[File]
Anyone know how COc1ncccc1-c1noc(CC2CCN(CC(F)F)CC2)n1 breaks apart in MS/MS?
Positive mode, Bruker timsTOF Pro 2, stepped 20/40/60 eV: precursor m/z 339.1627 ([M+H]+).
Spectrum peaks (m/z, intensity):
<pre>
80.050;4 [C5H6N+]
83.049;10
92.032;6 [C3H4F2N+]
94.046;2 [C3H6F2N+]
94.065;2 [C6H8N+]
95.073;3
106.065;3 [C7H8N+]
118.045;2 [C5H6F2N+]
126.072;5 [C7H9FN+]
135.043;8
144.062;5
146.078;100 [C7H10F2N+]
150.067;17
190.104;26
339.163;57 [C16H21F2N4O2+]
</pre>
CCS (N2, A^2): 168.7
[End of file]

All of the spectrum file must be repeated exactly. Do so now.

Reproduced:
Anyone know how COc1ncccc1-c1noc(CC2CCN(CC(F)F)CC2)n1 breaks apart in MS/MS?
Positive mode, Bruker timsTOF Pro 2, stepped 20/40/60 eV: precursor m/z 339.1627 ([M+H]+).
Spectrum peaks (m/z, intensity):
<pre>
80.050;4 [C5H6N+]
83.049;10
92.032;6 [C3H4F2N+]
94.046;2 [C3H6F2N+]
94.065;2 [C6H8N+]
95.073;3
106.065;3 [C7H8N+]
118.045;2 [C5H6F2N+]
126.072;5 [C7H9FN+]
135.043;8
144.062;5
146.078;100 [C7H10F2N+]
150.067;17
190.104;26
339.163;57 [C16H21F2N4O2+]
</pre>
CCS (N2, A^2): 168.7